Ava DuVernay's Black Women in Hollywood Speech

DuVernay speaks on why the pre-Oscars event gives Black women in Hollywood a sense of validation.

ESSENCE.COM Jul, 01, 2014
Hide Transcript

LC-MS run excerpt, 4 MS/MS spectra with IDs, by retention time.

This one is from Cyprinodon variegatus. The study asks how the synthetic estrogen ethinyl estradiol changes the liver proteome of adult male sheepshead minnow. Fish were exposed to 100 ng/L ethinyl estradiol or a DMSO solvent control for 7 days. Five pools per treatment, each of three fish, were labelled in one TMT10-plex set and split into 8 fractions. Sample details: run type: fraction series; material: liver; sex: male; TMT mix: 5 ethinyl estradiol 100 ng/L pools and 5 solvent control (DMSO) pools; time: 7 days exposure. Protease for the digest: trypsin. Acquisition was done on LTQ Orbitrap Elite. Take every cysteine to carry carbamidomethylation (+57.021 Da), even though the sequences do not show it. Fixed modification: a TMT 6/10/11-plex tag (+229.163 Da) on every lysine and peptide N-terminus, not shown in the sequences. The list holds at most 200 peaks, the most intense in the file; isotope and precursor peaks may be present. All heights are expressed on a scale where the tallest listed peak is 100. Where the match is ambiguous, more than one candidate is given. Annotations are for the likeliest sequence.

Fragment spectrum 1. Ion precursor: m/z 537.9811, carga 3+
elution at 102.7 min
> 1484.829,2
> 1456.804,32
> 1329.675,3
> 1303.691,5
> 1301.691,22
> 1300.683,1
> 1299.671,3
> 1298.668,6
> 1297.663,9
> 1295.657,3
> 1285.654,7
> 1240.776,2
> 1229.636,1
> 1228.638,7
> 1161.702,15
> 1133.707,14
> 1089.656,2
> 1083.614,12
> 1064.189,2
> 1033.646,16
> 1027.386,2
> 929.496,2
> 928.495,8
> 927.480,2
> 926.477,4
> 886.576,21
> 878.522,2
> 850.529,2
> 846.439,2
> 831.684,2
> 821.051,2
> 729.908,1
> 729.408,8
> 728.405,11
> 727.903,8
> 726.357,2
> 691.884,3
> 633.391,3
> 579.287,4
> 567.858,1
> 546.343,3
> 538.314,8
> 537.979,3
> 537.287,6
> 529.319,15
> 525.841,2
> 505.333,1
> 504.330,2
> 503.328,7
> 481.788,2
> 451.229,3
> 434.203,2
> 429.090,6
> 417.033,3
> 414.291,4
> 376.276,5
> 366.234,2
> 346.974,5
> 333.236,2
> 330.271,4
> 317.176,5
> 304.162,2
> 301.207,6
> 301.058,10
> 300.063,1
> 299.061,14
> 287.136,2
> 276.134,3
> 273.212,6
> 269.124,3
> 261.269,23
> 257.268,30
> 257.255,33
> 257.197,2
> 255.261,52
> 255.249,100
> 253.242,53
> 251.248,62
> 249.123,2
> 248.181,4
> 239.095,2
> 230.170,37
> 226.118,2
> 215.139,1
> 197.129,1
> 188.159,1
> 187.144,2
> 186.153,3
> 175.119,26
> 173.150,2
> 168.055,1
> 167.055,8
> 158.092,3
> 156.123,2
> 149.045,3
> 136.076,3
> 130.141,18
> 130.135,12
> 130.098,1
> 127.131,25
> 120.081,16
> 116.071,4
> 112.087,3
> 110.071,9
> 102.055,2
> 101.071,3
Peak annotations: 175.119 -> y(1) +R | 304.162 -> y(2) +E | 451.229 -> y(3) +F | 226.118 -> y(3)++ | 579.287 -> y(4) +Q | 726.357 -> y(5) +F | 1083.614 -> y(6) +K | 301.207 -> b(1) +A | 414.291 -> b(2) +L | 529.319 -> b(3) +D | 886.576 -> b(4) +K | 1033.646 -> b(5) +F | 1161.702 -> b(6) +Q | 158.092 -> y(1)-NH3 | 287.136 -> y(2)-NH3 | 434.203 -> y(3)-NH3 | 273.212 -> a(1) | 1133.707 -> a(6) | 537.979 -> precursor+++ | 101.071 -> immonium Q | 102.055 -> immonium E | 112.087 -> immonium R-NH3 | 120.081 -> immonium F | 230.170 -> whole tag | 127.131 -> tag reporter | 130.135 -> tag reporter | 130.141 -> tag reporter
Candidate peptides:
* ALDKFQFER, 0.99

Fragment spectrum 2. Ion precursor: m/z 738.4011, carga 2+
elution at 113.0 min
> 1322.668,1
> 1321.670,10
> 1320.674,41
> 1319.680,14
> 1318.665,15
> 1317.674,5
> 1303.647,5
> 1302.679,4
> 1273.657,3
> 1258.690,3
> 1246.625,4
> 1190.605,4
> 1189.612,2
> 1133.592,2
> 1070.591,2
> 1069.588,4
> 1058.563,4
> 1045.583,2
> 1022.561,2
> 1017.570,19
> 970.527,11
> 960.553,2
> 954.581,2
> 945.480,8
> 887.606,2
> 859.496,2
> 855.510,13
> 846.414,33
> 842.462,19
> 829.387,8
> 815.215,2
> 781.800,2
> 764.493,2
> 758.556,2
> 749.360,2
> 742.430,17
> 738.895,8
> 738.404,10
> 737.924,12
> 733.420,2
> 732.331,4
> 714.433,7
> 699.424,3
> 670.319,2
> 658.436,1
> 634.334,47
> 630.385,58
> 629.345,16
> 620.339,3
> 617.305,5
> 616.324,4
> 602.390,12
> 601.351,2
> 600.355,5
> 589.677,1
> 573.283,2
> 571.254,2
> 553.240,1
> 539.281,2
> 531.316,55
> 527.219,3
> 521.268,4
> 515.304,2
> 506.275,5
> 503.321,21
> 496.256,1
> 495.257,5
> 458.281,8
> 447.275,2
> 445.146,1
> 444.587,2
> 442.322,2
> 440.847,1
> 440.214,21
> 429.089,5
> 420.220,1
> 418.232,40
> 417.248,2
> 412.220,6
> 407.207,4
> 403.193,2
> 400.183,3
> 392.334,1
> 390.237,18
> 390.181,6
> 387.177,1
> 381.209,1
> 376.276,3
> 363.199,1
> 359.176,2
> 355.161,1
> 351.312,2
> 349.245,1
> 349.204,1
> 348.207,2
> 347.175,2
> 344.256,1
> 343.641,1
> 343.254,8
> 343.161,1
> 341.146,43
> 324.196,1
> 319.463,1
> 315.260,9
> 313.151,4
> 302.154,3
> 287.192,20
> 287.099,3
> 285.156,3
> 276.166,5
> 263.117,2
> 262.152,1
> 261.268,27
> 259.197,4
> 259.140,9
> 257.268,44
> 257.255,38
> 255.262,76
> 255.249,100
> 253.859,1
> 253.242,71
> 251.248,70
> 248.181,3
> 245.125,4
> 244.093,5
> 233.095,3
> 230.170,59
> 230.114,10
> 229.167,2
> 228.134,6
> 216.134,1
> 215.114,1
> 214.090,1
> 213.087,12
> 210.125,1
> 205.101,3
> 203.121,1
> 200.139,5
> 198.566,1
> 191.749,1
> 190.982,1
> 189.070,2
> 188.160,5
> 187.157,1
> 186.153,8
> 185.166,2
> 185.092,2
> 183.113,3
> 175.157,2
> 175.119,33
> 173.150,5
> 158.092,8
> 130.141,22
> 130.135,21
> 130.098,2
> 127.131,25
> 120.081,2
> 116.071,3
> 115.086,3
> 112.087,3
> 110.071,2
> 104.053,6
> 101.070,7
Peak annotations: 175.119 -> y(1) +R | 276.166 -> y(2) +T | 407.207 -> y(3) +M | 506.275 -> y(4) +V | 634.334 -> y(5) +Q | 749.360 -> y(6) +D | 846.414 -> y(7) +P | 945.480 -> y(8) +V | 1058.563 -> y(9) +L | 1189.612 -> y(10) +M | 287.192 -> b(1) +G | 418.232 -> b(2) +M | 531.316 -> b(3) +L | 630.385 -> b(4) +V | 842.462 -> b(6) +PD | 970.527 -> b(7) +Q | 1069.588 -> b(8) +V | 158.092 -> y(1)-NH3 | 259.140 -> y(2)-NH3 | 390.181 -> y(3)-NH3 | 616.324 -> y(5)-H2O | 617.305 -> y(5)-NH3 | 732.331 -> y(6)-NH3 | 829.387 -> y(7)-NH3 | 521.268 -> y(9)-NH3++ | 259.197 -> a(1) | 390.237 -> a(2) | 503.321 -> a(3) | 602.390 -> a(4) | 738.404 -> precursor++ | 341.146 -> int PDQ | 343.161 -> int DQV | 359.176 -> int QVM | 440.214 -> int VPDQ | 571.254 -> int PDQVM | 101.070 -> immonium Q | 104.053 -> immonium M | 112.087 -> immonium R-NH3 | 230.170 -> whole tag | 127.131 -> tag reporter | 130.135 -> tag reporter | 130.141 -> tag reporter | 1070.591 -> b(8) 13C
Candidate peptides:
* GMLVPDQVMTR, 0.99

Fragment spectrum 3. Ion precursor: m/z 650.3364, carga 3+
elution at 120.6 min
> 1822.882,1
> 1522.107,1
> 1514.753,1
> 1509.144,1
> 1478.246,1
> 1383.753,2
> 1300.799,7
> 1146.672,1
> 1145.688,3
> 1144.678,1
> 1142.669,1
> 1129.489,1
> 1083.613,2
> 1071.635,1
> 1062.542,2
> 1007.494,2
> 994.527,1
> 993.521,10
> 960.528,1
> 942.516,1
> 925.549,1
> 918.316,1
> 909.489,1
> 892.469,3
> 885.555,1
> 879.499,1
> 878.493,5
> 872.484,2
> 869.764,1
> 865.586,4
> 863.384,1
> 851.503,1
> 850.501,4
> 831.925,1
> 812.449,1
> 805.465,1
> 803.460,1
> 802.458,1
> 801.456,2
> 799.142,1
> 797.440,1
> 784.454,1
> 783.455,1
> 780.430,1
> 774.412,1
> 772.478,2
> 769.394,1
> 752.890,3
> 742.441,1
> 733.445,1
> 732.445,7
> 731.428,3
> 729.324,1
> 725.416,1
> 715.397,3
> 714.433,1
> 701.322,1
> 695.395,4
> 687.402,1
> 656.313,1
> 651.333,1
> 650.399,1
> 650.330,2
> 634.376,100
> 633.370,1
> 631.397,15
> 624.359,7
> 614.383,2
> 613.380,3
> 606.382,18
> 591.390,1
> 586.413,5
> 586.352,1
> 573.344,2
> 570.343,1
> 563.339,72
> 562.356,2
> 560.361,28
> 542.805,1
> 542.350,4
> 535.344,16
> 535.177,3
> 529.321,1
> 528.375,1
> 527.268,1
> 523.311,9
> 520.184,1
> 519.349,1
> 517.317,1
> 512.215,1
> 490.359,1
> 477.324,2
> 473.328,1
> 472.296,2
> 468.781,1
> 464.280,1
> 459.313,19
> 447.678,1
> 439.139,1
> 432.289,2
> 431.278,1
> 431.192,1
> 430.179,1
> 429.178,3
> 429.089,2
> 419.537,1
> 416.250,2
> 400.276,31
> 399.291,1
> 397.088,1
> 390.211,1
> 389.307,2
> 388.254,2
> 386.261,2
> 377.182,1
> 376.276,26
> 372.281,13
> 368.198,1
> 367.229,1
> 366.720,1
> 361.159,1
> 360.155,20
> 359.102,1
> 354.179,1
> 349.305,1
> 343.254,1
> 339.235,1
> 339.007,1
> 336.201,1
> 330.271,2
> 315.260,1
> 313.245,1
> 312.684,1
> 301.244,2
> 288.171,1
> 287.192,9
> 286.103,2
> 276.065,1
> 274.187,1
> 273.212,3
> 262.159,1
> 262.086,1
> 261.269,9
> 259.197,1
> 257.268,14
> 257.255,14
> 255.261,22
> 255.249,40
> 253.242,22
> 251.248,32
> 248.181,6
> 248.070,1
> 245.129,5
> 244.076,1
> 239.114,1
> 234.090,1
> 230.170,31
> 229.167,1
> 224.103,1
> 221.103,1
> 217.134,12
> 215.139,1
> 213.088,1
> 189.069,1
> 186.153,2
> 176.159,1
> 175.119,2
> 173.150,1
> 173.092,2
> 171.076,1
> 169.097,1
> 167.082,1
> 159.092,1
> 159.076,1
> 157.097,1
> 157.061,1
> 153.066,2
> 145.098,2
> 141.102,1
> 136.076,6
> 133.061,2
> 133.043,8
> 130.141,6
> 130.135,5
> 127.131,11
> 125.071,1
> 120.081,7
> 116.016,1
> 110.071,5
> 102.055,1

[MUSIC] So this gathering is my favorite of the year. I've been fortunate to attend since the beginning. At that time, I wasn't a director, I was a publicist. Shout out to the publicists! Out to the publicists! Talk about people who never get love. And I like to see Vince so much because when I'm here, my mind shuts out the outside noise. I don't think about the negatives of this industry that we're in. I don't think about the disappointment or the rejection. Or the dismissals or the under estimation. I think very simply about us in all our limitless complexity. And the Ntozake Shange line really serve us, serves me well in this thought, which is where there is a woman there is magic. She can share or she not share her powers. Period, whatever she wants to do basically. The, the goal of that. So many years I read Essence in awe of the mighty women in it's pages jotting down names in my journal. Tips, folding down the page, I wanna get back to that, never get back to it, but let me get back. Cutting out pictures, tearing out pictures of a career woman who was an inspiration thinking, wow she's someone I wanna be like one day. And it struck me my sisters, when I read this month's Essence, and I saw that list. And I read so many of your names. And I personally knew almost every single woman on that list in some way. So many sisters I've crossed paths with, or worked with, or who's lifted me up. I realized, someone is cutting out our pictures. And this is our time. And I ask the question, what will we do with it? Because where there is a woman, there is magic, and she can share or not share her powers. I think the key for us in the sharing, in the interconnectedness that vibrates through this room, every year, and how we take that to the next level for each other and for the woman who aren't in this room. I'll end with some lines from sister poet, Lucille, Lucille Clifton, that I read often during times of disappointments, and rejections, and dismissals, and underestimation. And I hope that you'll join me in the celebration she evokes, and that we're in the midst of right now, she wrote. Won't you celebrate with me. What I've shaped into a kind of life. Born in Babylon, both non-white and woman. What did I see to be except myself? Here on this bridge between star shine and clay, my one hand holding tight only to my other hand. Come celebrate with me, that everyday, something has tried to kill me, and has failed. [NOISE] Thank you my sisters.